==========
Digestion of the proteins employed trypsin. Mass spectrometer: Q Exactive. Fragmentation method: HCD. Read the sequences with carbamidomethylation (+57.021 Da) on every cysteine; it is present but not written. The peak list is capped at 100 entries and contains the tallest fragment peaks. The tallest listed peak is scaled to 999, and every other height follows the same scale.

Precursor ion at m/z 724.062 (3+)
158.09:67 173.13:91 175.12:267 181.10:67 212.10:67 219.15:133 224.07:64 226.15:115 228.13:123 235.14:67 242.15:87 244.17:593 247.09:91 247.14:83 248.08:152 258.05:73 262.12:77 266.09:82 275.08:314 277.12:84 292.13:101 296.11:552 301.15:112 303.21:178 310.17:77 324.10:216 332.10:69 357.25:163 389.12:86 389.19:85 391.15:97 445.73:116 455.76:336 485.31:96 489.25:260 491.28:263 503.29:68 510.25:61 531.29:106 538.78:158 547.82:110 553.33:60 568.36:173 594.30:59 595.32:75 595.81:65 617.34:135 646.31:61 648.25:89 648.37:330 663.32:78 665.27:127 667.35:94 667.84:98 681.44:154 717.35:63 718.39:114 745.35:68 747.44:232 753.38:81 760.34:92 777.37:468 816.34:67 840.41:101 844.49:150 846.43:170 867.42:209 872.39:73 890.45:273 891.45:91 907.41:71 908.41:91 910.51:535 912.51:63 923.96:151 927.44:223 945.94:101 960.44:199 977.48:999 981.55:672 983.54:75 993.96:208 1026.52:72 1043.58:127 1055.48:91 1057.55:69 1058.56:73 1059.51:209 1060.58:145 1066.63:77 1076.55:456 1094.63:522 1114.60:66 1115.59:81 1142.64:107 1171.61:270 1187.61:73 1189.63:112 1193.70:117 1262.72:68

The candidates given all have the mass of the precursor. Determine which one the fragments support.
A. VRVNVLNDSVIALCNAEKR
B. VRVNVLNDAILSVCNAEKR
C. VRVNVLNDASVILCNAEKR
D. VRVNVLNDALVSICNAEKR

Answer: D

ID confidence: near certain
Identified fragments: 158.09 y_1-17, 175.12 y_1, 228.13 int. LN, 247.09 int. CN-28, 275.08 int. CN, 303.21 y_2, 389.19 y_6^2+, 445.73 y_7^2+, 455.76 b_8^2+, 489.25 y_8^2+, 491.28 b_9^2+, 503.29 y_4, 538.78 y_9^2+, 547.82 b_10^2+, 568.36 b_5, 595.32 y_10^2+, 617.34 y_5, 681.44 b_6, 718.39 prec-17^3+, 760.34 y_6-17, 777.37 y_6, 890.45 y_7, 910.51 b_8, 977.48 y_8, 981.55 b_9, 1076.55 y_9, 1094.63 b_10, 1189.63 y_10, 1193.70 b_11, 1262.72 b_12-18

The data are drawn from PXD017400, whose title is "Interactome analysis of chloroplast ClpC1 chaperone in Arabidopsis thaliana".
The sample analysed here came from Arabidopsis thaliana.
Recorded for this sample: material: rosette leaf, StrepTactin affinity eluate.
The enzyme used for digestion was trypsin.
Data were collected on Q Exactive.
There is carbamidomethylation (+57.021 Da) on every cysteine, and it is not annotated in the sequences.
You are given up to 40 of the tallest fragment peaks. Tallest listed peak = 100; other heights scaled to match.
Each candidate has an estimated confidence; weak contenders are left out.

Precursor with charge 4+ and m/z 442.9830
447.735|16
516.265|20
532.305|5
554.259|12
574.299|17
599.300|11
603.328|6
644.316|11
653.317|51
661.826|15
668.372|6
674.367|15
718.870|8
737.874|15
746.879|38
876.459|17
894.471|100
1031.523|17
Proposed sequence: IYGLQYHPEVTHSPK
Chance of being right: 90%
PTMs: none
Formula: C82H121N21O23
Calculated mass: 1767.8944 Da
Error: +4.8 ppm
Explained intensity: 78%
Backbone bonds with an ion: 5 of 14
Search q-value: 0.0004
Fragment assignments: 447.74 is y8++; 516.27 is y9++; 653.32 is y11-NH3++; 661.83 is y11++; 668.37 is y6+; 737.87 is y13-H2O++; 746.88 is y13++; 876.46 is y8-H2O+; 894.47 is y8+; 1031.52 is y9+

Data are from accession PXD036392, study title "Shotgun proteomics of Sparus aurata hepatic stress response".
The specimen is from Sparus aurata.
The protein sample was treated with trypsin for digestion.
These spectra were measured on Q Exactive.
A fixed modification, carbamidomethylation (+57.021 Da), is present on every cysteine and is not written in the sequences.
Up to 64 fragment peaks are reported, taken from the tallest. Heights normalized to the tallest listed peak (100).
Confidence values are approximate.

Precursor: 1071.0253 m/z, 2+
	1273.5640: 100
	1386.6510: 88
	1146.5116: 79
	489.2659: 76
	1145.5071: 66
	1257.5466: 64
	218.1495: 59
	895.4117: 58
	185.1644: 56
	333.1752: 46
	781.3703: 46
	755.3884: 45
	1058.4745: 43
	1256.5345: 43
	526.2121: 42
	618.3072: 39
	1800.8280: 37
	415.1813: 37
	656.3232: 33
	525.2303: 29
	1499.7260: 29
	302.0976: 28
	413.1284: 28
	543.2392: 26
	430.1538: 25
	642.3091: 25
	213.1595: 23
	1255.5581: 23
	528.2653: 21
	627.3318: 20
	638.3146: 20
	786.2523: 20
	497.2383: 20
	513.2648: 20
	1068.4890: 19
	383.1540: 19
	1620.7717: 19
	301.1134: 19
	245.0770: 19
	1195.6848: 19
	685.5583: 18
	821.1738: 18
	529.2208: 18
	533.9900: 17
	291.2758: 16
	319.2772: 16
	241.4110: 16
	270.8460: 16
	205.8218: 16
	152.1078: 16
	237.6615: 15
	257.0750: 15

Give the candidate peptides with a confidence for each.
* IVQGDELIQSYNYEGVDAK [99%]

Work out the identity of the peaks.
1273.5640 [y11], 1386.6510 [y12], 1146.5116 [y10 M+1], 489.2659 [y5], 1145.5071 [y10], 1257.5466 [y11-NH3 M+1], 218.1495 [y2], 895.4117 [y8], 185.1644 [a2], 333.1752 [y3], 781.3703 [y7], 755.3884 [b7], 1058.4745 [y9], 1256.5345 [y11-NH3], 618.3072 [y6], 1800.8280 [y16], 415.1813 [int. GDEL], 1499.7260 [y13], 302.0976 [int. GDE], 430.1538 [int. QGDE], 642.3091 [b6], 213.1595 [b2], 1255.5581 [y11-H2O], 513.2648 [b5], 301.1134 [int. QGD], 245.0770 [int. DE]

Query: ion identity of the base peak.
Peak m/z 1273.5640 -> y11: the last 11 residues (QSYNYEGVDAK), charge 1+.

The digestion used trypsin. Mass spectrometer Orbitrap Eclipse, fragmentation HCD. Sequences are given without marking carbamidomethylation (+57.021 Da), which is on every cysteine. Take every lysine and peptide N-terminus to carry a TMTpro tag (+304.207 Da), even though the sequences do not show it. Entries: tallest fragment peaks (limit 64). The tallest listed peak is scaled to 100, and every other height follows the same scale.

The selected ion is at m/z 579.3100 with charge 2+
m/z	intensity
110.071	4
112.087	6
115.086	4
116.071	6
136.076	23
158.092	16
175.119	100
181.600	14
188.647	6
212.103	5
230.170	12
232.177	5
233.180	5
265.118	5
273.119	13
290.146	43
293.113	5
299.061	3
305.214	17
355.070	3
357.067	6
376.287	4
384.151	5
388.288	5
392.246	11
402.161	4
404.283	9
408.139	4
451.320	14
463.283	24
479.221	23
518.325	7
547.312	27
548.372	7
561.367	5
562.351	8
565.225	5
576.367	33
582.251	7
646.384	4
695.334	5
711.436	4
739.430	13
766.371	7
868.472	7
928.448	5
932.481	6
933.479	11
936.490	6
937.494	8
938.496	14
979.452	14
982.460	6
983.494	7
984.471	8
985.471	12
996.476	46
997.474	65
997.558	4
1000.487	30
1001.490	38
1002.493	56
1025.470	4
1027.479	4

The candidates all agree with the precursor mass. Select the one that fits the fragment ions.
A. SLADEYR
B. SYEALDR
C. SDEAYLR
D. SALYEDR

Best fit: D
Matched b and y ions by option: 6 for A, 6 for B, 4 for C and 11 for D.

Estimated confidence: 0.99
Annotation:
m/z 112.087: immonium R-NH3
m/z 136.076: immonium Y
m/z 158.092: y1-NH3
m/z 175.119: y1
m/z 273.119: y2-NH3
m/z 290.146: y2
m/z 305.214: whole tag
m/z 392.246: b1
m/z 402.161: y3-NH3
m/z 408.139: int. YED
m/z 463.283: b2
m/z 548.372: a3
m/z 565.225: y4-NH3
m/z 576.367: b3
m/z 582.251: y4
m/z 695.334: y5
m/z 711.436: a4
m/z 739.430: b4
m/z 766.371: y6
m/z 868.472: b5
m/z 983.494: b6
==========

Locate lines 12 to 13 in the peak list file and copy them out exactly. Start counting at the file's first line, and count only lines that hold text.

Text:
The data are drawn from PXD017400, whose title is "Interactome analysis of chloroplast ClpC1 chaperone in Arabidopsis thaliana".
The sample analysed here came from Arabidopsis thaliana.